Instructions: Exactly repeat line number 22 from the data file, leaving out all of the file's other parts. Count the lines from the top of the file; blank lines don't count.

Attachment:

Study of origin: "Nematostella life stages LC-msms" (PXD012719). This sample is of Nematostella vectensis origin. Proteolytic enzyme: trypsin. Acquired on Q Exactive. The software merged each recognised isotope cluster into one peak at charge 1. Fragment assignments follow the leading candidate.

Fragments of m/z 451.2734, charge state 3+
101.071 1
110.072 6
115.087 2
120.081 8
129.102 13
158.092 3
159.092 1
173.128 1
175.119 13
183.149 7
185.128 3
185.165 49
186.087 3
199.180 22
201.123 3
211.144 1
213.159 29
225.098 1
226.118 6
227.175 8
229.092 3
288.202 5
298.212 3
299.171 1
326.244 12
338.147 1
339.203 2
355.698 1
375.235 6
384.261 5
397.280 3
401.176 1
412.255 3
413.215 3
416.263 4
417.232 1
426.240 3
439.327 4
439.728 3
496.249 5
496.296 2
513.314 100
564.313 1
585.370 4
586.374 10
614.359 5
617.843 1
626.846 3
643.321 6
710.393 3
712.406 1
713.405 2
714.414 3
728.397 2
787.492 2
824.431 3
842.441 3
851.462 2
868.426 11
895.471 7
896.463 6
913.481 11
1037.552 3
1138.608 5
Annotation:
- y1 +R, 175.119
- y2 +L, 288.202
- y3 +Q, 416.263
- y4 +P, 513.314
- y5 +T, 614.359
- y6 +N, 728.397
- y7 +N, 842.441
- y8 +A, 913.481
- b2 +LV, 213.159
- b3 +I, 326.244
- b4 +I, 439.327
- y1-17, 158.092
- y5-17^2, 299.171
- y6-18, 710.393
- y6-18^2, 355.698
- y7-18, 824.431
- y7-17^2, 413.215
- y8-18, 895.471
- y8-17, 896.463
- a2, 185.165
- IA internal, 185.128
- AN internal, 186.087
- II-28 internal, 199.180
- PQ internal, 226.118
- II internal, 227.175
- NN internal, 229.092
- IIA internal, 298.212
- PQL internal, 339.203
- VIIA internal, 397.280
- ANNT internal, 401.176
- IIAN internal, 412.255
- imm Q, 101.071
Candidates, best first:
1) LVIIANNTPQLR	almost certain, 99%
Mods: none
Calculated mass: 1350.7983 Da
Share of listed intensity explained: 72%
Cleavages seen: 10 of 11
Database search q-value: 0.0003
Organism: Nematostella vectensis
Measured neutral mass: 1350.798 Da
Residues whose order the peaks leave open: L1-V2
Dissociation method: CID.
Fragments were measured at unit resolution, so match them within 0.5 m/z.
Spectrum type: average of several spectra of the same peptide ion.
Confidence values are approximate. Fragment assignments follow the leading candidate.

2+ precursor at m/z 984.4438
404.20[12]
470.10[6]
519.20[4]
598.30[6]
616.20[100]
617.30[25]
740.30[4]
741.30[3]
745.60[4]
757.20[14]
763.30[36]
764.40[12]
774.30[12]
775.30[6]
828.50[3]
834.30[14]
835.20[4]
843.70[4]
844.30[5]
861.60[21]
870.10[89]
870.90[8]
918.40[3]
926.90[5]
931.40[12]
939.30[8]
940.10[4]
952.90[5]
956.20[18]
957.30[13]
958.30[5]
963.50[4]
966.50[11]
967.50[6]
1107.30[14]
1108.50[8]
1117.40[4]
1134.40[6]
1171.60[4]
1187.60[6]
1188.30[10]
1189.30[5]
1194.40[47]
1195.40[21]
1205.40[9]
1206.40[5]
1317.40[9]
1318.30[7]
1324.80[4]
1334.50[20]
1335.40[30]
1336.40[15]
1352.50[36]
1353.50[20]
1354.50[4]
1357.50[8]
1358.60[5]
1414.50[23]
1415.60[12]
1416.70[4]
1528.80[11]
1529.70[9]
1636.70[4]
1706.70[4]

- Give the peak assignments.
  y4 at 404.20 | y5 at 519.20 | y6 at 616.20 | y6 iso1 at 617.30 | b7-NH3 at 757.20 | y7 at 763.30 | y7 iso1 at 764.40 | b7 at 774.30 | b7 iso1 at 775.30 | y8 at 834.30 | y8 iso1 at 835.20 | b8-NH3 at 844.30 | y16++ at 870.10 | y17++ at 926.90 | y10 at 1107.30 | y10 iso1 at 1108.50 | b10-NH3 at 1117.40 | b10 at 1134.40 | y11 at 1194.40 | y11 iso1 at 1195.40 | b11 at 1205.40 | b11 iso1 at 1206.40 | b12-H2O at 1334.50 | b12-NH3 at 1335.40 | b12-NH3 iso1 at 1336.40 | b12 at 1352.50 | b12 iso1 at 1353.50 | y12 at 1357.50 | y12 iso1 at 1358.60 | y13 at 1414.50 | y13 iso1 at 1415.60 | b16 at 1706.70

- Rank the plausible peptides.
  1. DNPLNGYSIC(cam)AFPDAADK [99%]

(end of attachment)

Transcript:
227.175 8